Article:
Committee will propose new constitution to ASG

Libby Nelson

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Senators will vote on a revamped constitution at Wednesday’s Associated Student Government meeting in an attempt to make its rules more streamlined and easier to understand.

The constitution, the product of an ad hoc committee headed by Communication senior Jack Vrett, is the result of two quarters of work. It was introduced at last week’s meeting.

Senators wrote the first ASG constitution in 1979. After more than 25 years of amendments, the current document spans 11 pages – the same length as the U.S. Constitution. Amendments were added without considering their impact on other parts of the constitution, Vrett said. The result was often repetitive or self-contradictory.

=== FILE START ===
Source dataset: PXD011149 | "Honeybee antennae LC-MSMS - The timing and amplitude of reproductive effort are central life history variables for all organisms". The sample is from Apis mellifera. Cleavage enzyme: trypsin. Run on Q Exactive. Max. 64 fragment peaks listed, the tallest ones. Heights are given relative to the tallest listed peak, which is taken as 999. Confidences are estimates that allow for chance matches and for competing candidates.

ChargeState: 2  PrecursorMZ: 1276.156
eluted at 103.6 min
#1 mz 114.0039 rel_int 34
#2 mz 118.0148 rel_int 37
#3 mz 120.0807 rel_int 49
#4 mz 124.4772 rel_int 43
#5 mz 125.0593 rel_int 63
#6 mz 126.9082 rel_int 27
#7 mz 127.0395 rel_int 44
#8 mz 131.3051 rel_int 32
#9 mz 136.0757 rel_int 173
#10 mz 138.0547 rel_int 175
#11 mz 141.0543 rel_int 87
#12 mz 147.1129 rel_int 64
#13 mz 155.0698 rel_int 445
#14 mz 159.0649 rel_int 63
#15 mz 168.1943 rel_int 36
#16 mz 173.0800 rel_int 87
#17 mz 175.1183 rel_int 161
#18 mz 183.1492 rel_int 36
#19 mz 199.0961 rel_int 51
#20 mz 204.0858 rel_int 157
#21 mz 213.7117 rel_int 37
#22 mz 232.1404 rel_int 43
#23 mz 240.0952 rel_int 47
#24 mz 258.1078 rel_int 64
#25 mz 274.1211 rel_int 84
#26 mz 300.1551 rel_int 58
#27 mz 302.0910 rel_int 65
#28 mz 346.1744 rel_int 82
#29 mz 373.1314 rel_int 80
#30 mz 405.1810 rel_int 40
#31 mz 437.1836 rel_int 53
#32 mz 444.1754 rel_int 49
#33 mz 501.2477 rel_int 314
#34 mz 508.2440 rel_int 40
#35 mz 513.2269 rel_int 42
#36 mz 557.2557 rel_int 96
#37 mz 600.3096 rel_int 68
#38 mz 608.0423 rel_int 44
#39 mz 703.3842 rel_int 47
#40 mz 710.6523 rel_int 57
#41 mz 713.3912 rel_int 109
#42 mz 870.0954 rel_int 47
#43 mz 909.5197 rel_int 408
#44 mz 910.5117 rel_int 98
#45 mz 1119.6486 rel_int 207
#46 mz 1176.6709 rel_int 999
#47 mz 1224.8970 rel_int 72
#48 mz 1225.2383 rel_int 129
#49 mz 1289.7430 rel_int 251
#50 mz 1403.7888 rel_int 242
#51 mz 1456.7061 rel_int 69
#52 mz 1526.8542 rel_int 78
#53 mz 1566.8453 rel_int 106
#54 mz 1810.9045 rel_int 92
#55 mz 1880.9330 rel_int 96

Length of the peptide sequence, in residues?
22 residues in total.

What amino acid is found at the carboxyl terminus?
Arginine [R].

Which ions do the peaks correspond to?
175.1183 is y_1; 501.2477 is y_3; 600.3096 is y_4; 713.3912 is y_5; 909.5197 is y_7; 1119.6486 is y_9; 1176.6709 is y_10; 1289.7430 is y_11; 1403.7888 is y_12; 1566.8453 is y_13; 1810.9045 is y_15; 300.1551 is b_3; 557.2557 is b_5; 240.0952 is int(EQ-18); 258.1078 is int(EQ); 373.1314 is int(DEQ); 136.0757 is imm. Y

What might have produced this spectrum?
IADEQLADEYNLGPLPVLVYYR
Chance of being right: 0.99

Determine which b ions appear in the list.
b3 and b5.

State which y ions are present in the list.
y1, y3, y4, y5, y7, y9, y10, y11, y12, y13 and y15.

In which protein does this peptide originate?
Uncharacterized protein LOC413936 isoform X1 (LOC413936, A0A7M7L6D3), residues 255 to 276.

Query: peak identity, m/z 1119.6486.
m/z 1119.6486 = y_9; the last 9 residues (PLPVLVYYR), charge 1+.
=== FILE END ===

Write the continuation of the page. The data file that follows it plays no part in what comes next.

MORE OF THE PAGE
“We’re very rule-happy. We make up rules for all these different scenarios,” he said. “We require specificity in all cases.”

The new constitution is four pages long, but the committee made no deliberate or significant changes in meaning.

“When you change a word, you change the meaning of that rule,” Vrett said. “There was a long process of figuring out how we can say things clearly and succinctly.”

The 11 members of the ad hoc committee were selected by application during Fall Quarter. Vrett said they chose to change the constitution this year because he and co-chairwoman Jess Joslin, a SESP senior, are both graduating and can work on the project without conflict of interest or hope for personal gain.

“We’re not doing this for ourselves, we’re doing it for the health of the institution,” Vrett said.

While students will not immediately see the effects of the constitution, it will have consequences for them in the long term, with ASG less focused on bureaucracy, he said.

In addition to voting on the constitution, senators will also elect new members of the executive committee and the Student Activities Finance Board, said Speaker of the Senate Jon Webber, a SESP sophomore. There are three senator and three non-senator vacancies on each committee.